Tuesday, May 22, 2007


Poor Joe Chapman, president of North Dakota State University.

He just can’t get along with anyone—especially his bosses—and it’s not his fault.

In a July 27, 2006 commentary entitled, HIGHER-ED FOLLIES: Passive-aggressive tactics win out in N.D. higher ed published in the Grand Forks Herald, I documented the passive/aggressive (the expression of anger and aggression in passive ways to frustrate the wishes of others—often bosses) of Chapman and others as they colluded to undermine the leadership of Chancellor Robert Potts.

Chapman and his allies succeeded, and Potts resigned (He is now the chancellor of the Jonesboro campus of Arkansas State University, which has an enrollment of approximately 11,000 students).

In this years legislative session Mr. Chapman differed with Potts replacement, Eddie Dunn, over legislative issues. The issues are less important than how Chapman handled them.

Dunn wrote in a letter to Chapman dated March 20, 2007:

1. Chapman breached Dunn’s faith and trust by repeating to the State Board of Higher Education president comments made by Dunn and others in a Chancellor’s Cabinet meeting where there is an expectation of confidentiality,

2. Chapman misrepresented statements made by Dunn and Pat Seaworth (General Counsel to the State Board of Higher Education) to the board president causing considerable stress for those involved,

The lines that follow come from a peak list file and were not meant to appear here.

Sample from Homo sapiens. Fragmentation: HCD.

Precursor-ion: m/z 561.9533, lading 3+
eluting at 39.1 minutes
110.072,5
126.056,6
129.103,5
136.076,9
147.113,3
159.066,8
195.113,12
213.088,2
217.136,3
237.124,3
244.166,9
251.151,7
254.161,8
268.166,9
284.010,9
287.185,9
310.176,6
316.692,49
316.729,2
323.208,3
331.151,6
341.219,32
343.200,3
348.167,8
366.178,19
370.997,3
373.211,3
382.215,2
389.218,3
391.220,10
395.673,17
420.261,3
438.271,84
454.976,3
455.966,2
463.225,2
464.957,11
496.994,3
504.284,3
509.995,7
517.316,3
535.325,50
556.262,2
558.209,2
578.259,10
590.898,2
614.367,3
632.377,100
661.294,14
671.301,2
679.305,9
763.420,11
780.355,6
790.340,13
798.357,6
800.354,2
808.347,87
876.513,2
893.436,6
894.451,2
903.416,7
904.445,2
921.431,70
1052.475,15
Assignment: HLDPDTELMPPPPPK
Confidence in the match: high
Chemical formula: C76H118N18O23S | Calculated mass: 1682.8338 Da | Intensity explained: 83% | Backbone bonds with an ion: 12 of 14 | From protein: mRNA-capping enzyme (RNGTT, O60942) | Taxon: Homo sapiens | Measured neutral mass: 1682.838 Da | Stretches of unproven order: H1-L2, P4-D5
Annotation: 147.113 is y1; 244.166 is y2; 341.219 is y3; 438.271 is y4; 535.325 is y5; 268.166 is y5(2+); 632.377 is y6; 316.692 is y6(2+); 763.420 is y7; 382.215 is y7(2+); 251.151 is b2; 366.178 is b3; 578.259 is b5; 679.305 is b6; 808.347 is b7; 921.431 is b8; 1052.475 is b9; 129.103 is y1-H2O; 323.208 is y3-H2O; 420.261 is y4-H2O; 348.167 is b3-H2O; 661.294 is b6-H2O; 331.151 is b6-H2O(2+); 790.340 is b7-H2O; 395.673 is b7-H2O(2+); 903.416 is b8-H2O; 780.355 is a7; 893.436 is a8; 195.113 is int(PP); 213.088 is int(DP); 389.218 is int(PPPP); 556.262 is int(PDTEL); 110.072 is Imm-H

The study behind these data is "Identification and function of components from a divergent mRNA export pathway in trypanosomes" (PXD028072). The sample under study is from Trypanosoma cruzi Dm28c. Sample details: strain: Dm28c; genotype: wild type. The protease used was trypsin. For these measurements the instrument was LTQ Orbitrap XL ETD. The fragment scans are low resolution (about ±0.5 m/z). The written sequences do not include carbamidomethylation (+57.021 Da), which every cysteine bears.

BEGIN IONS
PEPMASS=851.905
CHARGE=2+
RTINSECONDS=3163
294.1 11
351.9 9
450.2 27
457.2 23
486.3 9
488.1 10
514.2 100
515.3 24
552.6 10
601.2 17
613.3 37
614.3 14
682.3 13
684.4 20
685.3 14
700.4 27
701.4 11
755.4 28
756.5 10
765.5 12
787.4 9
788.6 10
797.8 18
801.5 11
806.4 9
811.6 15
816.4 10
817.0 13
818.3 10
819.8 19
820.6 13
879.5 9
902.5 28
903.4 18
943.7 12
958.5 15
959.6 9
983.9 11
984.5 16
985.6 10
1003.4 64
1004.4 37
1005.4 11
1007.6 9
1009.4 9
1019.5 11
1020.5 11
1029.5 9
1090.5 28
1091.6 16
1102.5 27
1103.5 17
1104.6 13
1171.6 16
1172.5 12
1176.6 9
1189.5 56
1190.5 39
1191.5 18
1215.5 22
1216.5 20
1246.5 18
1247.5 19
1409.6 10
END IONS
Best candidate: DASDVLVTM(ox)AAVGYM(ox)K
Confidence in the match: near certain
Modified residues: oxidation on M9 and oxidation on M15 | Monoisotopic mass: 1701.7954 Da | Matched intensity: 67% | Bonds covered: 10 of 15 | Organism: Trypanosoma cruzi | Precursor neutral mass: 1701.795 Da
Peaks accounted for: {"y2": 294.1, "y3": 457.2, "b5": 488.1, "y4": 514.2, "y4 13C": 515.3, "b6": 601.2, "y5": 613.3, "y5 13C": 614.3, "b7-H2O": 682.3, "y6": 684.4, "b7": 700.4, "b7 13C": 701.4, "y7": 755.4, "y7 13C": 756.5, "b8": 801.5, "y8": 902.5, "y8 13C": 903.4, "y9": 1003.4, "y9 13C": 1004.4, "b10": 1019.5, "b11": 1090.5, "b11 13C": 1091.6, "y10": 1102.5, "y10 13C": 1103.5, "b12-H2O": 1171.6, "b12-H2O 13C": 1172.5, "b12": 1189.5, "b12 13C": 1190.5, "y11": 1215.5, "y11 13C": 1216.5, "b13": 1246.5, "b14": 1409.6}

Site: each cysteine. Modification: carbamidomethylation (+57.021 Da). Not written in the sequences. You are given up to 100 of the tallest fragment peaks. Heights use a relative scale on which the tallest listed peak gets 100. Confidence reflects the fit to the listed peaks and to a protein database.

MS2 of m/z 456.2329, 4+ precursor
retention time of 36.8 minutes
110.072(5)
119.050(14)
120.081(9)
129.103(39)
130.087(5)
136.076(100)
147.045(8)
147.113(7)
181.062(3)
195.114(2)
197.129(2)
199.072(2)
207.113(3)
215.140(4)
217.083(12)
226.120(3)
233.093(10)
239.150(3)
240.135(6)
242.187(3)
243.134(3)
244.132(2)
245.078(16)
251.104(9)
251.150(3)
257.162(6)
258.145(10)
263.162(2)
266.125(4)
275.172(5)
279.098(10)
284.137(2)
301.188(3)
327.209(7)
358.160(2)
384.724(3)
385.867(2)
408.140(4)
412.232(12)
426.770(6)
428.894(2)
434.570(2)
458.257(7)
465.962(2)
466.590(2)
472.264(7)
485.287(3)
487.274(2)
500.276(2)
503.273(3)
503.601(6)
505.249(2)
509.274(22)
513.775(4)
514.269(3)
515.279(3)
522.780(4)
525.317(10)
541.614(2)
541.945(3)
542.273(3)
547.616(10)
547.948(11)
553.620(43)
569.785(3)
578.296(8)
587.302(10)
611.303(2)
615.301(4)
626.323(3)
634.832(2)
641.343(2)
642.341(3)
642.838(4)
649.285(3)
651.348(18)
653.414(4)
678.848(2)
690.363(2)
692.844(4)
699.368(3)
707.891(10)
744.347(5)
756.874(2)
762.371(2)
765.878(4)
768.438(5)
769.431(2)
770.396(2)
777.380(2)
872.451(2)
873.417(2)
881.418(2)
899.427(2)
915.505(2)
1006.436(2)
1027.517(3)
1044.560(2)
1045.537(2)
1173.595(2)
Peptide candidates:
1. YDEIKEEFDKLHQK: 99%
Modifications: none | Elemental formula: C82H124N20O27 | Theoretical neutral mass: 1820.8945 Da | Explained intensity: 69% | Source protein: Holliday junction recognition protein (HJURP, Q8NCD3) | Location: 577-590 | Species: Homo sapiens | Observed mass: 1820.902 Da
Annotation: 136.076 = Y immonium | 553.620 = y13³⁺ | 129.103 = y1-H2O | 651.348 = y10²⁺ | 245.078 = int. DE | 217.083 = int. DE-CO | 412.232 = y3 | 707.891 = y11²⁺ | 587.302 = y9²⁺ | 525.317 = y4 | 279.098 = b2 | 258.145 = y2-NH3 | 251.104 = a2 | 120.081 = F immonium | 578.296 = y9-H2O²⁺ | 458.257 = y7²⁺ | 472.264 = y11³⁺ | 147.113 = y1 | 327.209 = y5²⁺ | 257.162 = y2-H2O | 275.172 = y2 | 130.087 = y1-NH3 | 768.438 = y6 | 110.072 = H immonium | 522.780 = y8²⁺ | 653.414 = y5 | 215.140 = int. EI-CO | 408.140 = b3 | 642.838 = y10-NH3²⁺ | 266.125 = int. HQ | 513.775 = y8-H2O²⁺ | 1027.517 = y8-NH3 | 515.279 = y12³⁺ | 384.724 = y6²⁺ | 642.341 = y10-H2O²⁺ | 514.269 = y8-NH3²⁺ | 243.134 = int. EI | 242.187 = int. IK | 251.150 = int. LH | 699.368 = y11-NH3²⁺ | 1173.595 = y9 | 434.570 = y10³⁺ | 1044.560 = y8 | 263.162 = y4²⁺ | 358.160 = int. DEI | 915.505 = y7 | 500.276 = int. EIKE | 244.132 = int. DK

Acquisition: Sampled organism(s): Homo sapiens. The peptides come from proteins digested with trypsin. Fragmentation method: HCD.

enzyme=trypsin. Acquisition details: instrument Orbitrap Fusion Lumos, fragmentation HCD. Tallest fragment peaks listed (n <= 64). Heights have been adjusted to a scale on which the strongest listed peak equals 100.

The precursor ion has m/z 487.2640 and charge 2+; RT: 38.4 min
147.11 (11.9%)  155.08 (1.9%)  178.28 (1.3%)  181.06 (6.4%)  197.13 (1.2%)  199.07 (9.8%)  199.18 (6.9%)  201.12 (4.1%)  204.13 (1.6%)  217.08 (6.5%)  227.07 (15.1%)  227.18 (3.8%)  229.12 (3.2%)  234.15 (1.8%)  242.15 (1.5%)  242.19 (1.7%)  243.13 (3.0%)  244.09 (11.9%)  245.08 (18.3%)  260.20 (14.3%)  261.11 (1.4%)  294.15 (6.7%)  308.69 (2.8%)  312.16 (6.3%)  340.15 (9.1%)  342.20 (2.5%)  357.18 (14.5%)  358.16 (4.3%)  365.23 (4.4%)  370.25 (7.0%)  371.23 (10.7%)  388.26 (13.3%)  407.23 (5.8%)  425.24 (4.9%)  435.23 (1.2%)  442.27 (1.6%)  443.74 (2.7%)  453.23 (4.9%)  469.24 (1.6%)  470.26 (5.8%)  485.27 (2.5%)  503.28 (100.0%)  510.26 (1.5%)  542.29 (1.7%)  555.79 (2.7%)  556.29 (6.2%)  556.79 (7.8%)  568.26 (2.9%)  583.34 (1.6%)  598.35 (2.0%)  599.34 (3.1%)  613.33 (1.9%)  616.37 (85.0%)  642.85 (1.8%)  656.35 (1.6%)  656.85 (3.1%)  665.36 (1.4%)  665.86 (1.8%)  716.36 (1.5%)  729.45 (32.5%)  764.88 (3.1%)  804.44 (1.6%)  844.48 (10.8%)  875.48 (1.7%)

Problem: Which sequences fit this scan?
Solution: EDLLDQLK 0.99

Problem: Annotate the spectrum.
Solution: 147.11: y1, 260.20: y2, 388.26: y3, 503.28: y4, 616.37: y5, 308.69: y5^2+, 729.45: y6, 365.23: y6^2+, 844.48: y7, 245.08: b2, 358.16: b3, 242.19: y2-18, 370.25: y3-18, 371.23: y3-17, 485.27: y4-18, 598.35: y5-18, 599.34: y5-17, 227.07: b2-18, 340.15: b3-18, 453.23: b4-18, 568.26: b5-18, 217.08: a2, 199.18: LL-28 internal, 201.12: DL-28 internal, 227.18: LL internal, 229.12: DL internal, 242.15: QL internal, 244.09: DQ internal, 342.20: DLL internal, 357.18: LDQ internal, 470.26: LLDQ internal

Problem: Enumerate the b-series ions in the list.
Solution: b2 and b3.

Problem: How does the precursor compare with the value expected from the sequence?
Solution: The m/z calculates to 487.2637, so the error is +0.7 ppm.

3. Chapman conveyed to the board president that one of the college presidents said the “board is passive” and that Mr. Dunn agreed with that statement. Mr. Dunn denied agreement with that statement and, as in each of the above situations, asked Mr. Chapman to speak to him directly if he had issues.

4. Mr. Chapman says he reports to the board and not to the chancellor—the root of his problem with Robert Potts and now Eddie Dunn. Mr. Dunn pointed out to Mr. Chapman that he reports to the Chancellor and that Mr. Chapman’s conduct has harmed the trust, respect, and credibility of the State Board of Higher Education.

Mr. Chapman deflected Mr. Dunn’s concerns.

Chapman feared he might be fired over the disagreement, hired an attorney, and asked Dunn to excuse himself from writing a performance evaluation because Dunn demonstrated a personal bias against him. Poor Joe Chapman.

Managers administer tens of millions of performance appraisals in the United States annually. A significant percentage involves people who don’t like each other and most contain some elements of criticism.

Mr. Chapman, here’s the point: performance appraisals exist so bosses can give subordinates feedback—critical and positive. The ordinary people who work for NDSU don’t get to have their boss step aside because the boss might criticize them—neither do you. To suggest such a thing is ludicrous.

Mr. Dunn reviewed Mr. Chapman’s performance via telephone on May 17, 2007. Mr. Chapman didn’t get fired. His spokesperson says Chapman believes the “matter is closed.”

I’ve read the letters and other documents in this matter. I congratulate Chancellor Dunn and Mr. Seaworth for their direct handling of this issue. It is clear that they kept the lines of communication open with the appropriate parties and learned something from the Robert Potts fiasco.

Joe Chapman has not learned. His immature behavior in the Robert Potts situation was repeated in this situation and will likely be repeated again in the future to the detriment of higher education in North Dakota. Any future attempts to undermine others by Mr. Chapman should be dealt with directly with progressive discipline.

President Chapman cannot be trusted and should resign. Perhaps Robert Potts could be persuaded to return and lead NDSU.